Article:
W3C home > Mailing lists > Public > ietf-http-wg@w3.org > April to June 2004

Re: Proposal for an HTTP ERR method

From: Alex Rousskov <rousskov@measurement-factory.com>
Date: Wed, 23 Jun 2004 09:09:42 -0600 (MDT)
To: Henry Story <henry.story@bblfish.net>
Cc: ietf-http-wg@w3.org
Message-ID: <Pine.BSF.4.58.0406230846590.98621@measurement-factory.com>

On Wed, 23 Jun 2004, Henry Story wrote:

> If you allow us to imagine a future where resources are intelligent
> enough to fix themselves, we can see how this can help the web heal
> itself, automatically.

If something is smart enough to fix itself, it is most likely smart
enough to test itself, instead of relying on a client to do the
testing. It is also probably smart enough not to trust test results
from untrusted clients.

> 3. This proposal avoids the vicious circle that other workarounds
> require: namely a file somewhere that specifies where to send error
> reports, this file itself perhaps being malformed.

I do not see a conceptual difference in the above context: Both "a
file somewhere" and "a some HTTP method" are bug-reporting interfaces.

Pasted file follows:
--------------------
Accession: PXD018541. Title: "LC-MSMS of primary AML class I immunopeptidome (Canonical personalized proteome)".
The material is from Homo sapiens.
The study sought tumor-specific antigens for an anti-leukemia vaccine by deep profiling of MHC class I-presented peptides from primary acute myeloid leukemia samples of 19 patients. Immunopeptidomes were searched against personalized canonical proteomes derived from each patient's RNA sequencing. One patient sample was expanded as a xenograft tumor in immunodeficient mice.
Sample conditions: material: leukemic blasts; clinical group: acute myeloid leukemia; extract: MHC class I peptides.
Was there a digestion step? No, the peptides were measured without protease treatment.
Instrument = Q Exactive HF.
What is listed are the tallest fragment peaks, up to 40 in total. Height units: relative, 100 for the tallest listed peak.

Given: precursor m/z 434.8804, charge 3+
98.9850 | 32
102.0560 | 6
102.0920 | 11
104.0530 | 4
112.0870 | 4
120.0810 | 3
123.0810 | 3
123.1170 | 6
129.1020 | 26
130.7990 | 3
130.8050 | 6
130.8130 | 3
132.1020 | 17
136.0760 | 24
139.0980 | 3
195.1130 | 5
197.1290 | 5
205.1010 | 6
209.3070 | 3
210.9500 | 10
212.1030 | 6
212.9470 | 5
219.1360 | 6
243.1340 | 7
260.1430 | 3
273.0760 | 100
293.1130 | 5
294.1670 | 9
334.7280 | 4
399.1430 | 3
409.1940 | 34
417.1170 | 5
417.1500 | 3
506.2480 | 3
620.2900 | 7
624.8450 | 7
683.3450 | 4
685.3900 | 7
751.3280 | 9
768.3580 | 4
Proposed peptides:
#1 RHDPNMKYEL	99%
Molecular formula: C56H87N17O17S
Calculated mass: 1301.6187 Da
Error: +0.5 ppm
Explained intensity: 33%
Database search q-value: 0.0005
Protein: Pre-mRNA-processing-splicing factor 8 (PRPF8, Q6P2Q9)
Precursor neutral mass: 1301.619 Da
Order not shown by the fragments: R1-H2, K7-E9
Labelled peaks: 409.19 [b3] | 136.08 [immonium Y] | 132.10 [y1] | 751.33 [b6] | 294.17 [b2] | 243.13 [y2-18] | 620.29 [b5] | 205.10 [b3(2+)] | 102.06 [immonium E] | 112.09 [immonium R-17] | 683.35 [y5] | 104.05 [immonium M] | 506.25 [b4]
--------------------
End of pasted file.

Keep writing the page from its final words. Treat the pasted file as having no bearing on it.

Both can be badly broken by a given implementation. And, on this
planet, both would require some human intervention to fix the problem.

> 4. The resource to which ERR is sent is known to be alive, since it
> just responded to the request. The ERR can furthermore be sent as
> part of the same tcp connection.

AFAIK, there is usually no inter-transaction state in HTTP. The ERR
request is not guaranteed to reach the originator of the broken
response, even if the same Request-URI is used. TCP connections do not
help here because they are hop-by-hop.

It is also not clear how the client can determine the true origin of
the error (not to mention connect to that true origin!).  Responses
are often generated (and, hence, corrupted) by multiple true origins
and/or by HTTP intermediaries or even things like ICAP or OPES
adaptation servers that may not even be HTTP-aware.

I am afraid there is no good technical solution here. It is a cultural
problem :-(.

Received on Wednesday, 23 June 2004 11:09:43 UTC

This archive was generated by hypermail 2.3.1 : Tuesday, 1 March 2016 11:10:37 UTC